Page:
Between 1608 and 1610 the canopy of the night sky changed forever, ripped open by an object created almost by accident: a cylinder with lenses at both ends. Galileo's Telescope tells the story of how an ingenious optical device evolved from a toy-like curiosity into a precision scientific instrument, all in a few years.Read more...
Between 1608 and 1610 the canopy of the night sky changed forever, ripped open by an object created almost by accident: a cylinder with lenses at both ends. Galileo's Telescope tells the story of how an ingenious optical device evolved from a toy-like curiosity into a precision scientific instrument, all in a few years. In transcending the limits of human vision, the telescope transformed humanity's view of itself and knowledge of the cosmos.
Galileo plays a leading--but by no means solo--part in this riveting tale. He shares the stage with mathematicians, astronomers, and theologians from Paolo Sarpi to Johannes Kepler and Cardinal Bellarmine, sovereigns such as Rudolph II and James I, as well as craftsmen, courtiers, poets, and painters. Starting in the Netherlands, where a spectacle-maker created a spyglass with the modest magnifying power of three, the telescope spread like technological wildfire to Venice, Rome, Prague, Paris, London, and ultimately India and China. Galileo's celestial discoveries--hundreds of stars previously invisible to the naked eye, lunar mountains, and moons orbiting Jupiter--were announced to the world in his revolutionary treatise Sidereus Nuncius.
Combining science, politics, religion, and the arts, Galileo's Telescope rewrites the early history of a world-shattering innovation whose visual power ultimately came to embody meanings far beyond the science of the stars.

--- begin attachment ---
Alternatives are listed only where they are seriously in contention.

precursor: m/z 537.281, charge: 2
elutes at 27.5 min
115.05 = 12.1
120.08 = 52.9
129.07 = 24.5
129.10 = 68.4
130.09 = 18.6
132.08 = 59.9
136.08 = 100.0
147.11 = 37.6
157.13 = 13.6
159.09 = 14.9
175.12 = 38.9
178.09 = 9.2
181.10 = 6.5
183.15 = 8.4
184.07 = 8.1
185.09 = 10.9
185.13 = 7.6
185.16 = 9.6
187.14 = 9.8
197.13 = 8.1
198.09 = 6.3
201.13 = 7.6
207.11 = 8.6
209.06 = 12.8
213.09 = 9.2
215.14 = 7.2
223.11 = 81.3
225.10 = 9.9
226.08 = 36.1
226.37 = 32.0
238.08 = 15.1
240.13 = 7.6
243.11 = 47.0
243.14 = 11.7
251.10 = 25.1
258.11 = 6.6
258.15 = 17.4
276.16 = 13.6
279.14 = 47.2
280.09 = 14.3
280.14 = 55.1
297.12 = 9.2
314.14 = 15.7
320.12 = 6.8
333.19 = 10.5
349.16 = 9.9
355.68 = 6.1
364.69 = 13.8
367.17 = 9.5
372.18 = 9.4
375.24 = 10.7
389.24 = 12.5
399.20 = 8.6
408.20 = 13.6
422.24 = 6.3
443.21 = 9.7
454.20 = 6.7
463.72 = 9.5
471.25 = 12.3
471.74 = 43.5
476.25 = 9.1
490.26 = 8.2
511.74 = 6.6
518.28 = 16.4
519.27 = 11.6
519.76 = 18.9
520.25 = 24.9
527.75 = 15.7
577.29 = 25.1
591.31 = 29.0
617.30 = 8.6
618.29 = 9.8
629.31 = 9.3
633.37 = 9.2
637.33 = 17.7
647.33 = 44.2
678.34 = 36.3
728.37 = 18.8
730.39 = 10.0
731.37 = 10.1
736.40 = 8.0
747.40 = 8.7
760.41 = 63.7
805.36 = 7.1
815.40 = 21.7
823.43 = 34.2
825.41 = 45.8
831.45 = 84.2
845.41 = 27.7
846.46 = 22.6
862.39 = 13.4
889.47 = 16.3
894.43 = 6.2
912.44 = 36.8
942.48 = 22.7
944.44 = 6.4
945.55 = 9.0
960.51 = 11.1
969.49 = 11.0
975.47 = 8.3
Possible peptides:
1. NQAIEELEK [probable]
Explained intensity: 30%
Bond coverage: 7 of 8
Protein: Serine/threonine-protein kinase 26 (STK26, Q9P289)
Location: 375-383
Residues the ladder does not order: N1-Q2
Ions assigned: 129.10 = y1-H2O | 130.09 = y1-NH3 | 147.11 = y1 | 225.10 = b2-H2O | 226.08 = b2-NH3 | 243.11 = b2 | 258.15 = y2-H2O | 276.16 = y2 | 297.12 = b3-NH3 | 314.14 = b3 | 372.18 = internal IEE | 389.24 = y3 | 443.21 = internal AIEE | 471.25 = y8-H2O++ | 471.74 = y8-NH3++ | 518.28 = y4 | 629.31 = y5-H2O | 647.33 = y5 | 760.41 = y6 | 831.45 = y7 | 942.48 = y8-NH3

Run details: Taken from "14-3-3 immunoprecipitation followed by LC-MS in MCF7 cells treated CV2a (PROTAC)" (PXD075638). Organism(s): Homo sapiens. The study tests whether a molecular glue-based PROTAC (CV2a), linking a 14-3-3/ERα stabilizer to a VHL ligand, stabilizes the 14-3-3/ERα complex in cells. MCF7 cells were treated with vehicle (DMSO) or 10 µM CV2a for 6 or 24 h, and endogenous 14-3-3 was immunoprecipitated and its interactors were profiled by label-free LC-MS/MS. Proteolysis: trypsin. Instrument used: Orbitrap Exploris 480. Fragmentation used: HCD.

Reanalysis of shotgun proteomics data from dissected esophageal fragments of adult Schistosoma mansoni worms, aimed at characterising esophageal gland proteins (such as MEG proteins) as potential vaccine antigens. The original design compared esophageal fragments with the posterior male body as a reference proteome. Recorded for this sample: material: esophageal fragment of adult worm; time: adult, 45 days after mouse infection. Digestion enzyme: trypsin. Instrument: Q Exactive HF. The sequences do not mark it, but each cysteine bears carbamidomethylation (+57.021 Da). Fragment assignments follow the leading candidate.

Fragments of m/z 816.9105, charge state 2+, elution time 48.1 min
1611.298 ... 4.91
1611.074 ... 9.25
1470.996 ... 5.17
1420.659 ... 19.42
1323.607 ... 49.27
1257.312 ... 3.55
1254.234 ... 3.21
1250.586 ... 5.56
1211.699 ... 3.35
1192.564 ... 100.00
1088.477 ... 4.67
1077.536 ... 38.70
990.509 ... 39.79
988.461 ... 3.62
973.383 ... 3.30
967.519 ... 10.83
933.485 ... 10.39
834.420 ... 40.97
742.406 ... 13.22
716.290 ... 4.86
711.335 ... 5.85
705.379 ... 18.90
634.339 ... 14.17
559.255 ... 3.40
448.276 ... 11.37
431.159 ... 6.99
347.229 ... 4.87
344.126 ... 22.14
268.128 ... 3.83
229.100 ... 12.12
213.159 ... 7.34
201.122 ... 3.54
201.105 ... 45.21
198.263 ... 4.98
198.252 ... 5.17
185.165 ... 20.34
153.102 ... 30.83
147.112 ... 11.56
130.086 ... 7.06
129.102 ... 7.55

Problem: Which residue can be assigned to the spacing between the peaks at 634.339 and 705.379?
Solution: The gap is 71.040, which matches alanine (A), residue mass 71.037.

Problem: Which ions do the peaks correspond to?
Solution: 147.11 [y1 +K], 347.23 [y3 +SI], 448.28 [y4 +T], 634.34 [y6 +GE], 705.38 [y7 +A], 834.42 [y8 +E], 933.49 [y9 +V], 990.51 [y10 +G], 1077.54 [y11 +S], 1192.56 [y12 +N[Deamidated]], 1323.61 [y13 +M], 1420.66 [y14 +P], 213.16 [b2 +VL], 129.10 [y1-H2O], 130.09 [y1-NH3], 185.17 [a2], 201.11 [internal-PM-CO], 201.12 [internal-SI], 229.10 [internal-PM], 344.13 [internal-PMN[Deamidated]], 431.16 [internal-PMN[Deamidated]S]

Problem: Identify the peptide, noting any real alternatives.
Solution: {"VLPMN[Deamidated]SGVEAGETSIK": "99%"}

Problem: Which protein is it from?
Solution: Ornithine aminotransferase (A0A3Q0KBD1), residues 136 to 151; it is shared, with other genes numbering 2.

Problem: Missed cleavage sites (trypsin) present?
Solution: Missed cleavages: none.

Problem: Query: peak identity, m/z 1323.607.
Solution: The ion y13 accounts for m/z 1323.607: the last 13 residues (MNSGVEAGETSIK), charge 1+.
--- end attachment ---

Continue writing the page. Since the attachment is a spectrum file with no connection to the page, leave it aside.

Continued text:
Publishers Weekly® Reviews
- Reviewed in: Publishers Weekly, page .
- Review Date: 2015-05-04
- Reviewer: Staff
Putting Galileo's celestial discoveries in the context of the world from 1609 to 1612 is an interesting concept, but the execution of this investigation never quite matches it. The authors, professors of the history of science at various Italian universities, follow the development of the telescope from the Netherlands to the city-states of Italy, Prague, England, and eventually China. Johannes Kepler, Tycho Brahe, and Nikolaus Copernicus are mentioned often, and Kepler's support of Galileo aided early excitement over the latter's discoveries of Jupiter's moons and craters on Luna. While these breakthroughs were approvingly discussed by the intelligentsia of the period, dissent arose—not on religious grounds, but over belief that the observations were due to "tricks of the lenses and not real phenomena." This attempt to paint the world surrounding Galileo's achievements is laced with interesting information. However, it is badly organized and replete with convoluted sentences, murky political background, and interruptive technical digressions on the minutiae of lens making. Avid students of the period may enjoy this book, but it's not for general readers. (Mar.)